In presenting its findings Monday, a state audit committee all but confirmed news reports that Pinnacol Assurance, Colorado’s quasi-government health insurance company, lavished executives with suspect bonuses and paid for high-flying executive travel and entertainment expenses.
Drawing on a report commissioned by the legislature last year, auditors said the company delivered bonuses 80 percent of the time since 1995 even though executives failed to notch year over year performance targets. Pinnacol board members agreed with the criticism leveled at its spending and said it had already adjusted practices and was in the process of reviewing the audit to take additional steps to bring executive compensation under control.
“If you would have been at my house when I read this, you would have heard me a few blocks away,” said Senate Chair of the Committee Dave Schultheis, R-Colorado Springs. “You look at the meals allowances and the way that approvals are done, where you sometimes have subordinates approving [the spending]. Those are not appropriate policies at all.”
The auditors found that in respect to violations of travel expenses and entertainment policies Pinnacol violated its own policies 75 percent of the time in the sample group it chose for evaluation. Ninety-six percent of the total dollars spent violated those policies. The auditors said the spending “borderlines on abuse” under the Government Auditing Standards.
According to the report, Pinnacol encouraged conflicts of interest by having executives’ subordinates review their expenses and that policies moderating alcohol, meal and lodging reimbursements were ignored. A typical problematic expenses cited by the auditors, for example, was a $500 a night hotel room paid for in Colorado Springs, where the prevailing rate is $88 a night. Pinnacol board members were also reimbursed for expenses incurred by their spouses, another violation of the companies policies.
“The comment by the state auditors that this borders on abuse…really bothers me,” Representative Dianna Primavera , D-Broomfield, said, agreeing with Schultheis.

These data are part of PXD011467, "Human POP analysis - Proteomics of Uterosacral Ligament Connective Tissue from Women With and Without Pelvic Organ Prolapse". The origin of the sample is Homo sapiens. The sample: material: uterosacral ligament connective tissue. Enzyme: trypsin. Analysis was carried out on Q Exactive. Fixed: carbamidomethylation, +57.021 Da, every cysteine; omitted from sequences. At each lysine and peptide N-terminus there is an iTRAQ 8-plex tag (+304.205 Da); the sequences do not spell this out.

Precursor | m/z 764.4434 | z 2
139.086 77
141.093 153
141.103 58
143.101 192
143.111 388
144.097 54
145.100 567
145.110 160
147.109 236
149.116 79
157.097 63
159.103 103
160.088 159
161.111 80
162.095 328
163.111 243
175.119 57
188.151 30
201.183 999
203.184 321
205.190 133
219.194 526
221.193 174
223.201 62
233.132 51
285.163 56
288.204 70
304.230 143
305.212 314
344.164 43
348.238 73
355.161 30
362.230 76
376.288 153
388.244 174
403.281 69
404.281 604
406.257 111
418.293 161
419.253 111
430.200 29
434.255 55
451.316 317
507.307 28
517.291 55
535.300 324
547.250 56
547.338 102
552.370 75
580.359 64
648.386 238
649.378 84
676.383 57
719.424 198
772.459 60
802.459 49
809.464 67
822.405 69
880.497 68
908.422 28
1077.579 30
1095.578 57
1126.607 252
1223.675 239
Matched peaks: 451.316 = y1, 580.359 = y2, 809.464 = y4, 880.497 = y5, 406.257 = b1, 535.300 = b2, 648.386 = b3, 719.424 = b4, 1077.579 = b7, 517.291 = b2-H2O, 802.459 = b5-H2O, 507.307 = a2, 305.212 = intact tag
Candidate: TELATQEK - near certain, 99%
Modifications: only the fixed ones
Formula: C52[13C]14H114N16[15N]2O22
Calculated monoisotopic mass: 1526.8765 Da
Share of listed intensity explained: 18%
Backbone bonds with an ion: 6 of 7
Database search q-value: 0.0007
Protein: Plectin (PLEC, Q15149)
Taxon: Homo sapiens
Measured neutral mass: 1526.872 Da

Bonuses paid to executives, many of whom underperformed according to targets set by previous years, often totaled 52.5 percent of their salary, sums they received virtually every year.
Board Chairman Gary Johnson said Pinnacol accepted the recommendations of the audit committee and would work to change the company’s policies by the end of this year.
Last month, TV news CALL7 exposed a five-day golf outing by Pinnacol execs and board members to swank Pebble Beach in California. Pinnacol CEO Ken Ross blew up on camera and had to be restrained in his confrontation with reporter Tony Kovaleski. Lawmakers, horrified by the spendthrift behavior and the patrician disdain for transparency, called for members of the governor-appointed board to resign, including Chairman Johnson and members Debra Lovejoy and Ryan Hettich.
Sen. Shawn Mitchell, R-Broomfield, who has been a rare Pinnacol defender, criticized the audit report, saying it failed to compare compensation packages at Pinnacol to those of similar companies operating in the wholly private sector. He said the audit was the product of legislation that looked to find fault with Pinnacol, a sort of corporate-executive witch hunt.
“This is a financial and operational exam of a company without much real world context to know what that information might tell us and what might make it better,” Mitchell said. “That is a disappointment. That is a missed opportunity on the part of the legislature and the agenda of the legislation that produced this audit.”
Throughout the meeting, Mitchell contended that it was not the place of the legislature to be criticizing the company, as it is privately run.
[Photo: Pinnacol CEO Ken Ross at a company golf outing, via Pinnacol]